An artist’s impression of the SunCity project in International City. Those buying off-plan into the project can make use of two exit options. Image Credit: Courtesy: Sun & Sand Developers

Dubai: Want to make a property purchase but worried whether you can keep up with the payments because of a sudden change in the job status?

A developer in Dubai wants to ease any such concerns of prospective buyers with an exit scheme. The way it works is fairly straight-forward — those buying off-plan into the “SunCity” project at International City can make use of two exit options. One where they get to stay in their apartment for up to three years once the project is completed and units handed over in 2020. They will not need to pay any rents during this period because the downpayments they made up to that point will be counted as rent.

“There is a bit of uncertainty in the job marketplace, which is why some potential end-users may not want to commit to property purchases now,” said Sailesh Israni of Sunn & Sand Developers, which has completed mid-rise projects in Silicon Oasis and Industrial City. “Through this exit option, the buyers will not have to worry about continuing their payments if something suddenly happens on the job side and they still want to remain Dubai. Buyers can make an exit from their payment obligations for genuine reasons.”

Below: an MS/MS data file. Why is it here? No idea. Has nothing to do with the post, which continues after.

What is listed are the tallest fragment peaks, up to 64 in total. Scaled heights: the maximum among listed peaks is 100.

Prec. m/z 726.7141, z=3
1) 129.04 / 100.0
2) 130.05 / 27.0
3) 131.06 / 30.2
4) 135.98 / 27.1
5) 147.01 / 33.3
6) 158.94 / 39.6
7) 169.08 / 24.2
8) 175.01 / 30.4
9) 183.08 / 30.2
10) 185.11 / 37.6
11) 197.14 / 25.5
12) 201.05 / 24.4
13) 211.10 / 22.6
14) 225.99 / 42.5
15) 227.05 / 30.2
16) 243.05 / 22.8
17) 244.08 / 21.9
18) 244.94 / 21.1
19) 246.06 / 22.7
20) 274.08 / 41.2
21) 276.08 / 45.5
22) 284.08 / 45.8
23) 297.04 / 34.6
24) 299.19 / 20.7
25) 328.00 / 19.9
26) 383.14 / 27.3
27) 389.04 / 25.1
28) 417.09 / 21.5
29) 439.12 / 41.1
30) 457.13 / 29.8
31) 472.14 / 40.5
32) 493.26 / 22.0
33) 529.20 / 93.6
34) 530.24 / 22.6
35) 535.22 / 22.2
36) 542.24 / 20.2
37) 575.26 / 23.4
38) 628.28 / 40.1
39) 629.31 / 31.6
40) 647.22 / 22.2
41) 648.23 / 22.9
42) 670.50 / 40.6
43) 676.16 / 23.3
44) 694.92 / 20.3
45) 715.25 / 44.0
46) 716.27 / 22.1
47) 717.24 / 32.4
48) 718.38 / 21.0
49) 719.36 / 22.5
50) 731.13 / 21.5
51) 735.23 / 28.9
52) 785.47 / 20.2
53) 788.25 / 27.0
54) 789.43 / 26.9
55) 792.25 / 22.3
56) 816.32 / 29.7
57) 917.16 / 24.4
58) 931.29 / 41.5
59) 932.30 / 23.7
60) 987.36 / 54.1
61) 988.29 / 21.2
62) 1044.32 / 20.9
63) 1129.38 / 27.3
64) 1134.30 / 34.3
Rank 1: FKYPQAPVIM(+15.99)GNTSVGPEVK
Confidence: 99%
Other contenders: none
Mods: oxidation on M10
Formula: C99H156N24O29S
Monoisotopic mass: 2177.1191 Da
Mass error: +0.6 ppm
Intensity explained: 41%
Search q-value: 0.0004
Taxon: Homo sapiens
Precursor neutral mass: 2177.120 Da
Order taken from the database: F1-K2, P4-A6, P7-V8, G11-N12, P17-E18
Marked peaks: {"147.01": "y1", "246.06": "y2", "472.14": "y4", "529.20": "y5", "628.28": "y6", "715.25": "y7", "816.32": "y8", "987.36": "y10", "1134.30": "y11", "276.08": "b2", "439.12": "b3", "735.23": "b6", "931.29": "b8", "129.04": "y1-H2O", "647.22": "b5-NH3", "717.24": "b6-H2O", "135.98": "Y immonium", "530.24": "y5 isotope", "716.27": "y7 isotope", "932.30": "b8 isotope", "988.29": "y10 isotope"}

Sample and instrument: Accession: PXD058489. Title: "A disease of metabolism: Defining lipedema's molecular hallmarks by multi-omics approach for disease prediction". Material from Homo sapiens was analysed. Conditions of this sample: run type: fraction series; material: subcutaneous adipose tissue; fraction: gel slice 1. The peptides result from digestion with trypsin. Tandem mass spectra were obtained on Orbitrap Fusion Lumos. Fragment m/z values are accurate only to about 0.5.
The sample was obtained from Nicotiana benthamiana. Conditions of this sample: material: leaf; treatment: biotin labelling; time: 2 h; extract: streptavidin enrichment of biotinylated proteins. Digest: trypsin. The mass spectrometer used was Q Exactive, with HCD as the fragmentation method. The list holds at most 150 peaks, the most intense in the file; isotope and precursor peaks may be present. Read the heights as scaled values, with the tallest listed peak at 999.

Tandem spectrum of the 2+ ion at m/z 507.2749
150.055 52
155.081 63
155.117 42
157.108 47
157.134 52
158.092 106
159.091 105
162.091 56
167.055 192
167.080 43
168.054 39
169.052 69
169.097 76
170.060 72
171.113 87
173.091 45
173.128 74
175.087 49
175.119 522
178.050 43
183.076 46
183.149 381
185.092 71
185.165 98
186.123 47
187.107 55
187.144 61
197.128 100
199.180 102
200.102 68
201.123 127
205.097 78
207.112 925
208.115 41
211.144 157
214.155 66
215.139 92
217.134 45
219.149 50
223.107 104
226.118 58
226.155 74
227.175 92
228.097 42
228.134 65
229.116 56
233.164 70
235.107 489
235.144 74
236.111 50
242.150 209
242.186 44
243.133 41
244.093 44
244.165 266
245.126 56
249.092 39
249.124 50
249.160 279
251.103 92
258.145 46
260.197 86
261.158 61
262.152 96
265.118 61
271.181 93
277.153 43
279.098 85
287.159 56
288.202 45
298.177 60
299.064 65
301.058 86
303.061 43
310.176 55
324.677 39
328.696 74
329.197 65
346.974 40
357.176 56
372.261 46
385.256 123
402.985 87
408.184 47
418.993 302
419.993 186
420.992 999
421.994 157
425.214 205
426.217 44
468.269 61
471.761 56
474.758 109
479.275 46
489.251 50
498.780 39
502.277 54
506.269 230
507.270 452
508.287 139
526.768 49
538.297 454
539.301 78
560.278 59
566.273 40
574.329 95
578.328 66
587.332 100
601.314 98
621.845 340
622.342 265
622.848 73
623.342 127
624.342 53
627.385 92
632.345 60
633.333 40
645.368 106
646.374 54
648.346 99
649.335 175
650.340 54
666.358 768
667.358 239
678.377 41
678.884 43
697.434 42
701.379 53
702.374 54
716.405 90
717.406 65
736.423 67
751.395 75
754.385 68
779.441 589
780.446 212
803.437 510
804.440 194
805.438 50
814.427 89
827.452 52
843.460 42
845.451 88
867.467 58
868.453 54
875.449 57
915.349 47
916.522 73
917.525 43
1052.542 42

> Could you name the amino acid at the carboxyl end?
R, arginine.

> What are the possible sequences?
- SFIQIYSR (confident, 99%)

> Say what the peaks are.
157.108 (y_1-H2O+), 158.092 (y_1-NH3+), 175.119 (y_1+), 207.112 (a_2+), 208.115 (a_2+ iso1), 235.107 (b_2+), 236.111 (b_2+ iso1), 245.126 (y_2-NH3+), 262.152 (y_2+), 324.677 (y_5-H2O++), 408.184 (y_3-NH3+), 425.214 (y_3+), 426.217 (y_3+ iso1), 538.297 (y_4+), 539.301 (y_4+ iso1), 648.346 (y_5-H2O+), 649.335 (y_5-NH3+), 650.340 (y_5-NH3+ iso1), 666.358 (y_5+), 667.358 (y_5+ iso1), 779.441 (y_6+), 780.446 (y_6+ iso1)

The second exit option kicks in when they can reclaim part of the downpayments made until the time of handover. To put this into effect, the property will be rented out directly by the developer and the funds received will then be passed on to the buyer over a three-year term. (This will be minus the service charges.)

According to Israni, “As a developer we are willing to compensate the buyer up to a sizeable percentage of his/her down payment if he wishes to stop his commitments for verifiable reasons. What we are trying to do is assure buyers that we are covering most of their risks.” (As per the current law, if a developer has completed more than 80 per cent of a project, he needs to pay back only 40 per cent of the sale value.)

Local developers are gradually moving away from thinking of stretched post-handover payment plans as the only way to sell in this market. Right through 2017, it did seem as if this was the only to sustain off-plan sales. But it had come to a situation where even first-time developers were willing to extend post-handover terms to well over seven years.

Thankfully, this over-emphasis on post-handover plans has eased up considerably this year. Instead, those developers who can afford to do so are offering more immediate cost incentives. Developers have been offering waivers/discounts on registration charges, while Damac has one campaign where it promises no service charges for a 10-year stretch at one of its projects.

Clearly, the market is getting serious about what it has to offer and the promotions that go along with them.